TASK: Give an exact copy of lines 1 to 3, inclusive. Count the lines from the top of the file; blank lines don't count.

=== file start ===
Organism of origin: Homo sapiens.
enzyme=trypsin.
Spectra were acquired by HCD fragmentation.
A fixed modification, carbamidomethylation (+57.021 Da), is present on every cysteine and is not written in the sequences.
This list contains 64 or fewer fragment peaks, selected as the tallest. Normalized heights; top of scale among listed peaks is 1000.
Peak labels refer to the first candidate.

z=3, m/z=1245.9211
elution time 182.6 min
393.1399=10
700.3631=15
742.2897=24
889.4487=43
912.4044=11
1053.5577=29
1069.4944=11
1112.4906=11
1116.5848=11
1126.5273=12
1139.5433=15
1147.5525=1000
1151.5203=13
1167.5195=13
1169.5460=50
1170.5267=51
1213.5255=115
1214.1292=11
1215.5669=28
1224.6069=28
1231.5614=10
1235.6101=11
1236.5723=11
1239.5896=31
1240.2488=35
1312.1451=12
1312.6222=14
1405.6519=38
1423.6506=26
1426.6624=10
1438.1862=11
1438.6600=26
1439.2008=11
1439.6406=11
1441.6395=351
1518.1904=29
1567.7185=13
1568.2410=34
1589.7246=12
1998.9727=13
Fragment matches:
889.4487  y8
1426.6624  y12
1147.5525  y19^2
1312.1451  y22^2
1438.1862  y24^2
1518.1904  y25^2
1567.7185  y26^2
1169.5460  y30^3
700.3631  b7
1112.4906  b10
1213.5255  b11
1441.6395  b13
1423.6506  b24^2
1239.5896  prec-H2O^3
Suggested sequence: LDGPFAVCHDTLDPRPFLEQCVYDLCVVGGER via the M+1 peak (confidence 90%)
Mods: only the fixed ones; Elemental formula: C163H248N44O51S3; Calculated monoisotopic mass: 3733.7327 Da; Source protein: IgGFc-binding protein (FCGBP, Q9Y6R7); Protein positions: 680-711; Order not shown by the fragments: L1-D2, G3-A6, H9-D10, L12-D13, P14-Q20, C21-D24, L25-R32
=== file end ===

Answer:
Organism of origin: Homo sapiens.
enzyme=trypsin.
Spectra were acquired by HCD fragmentation.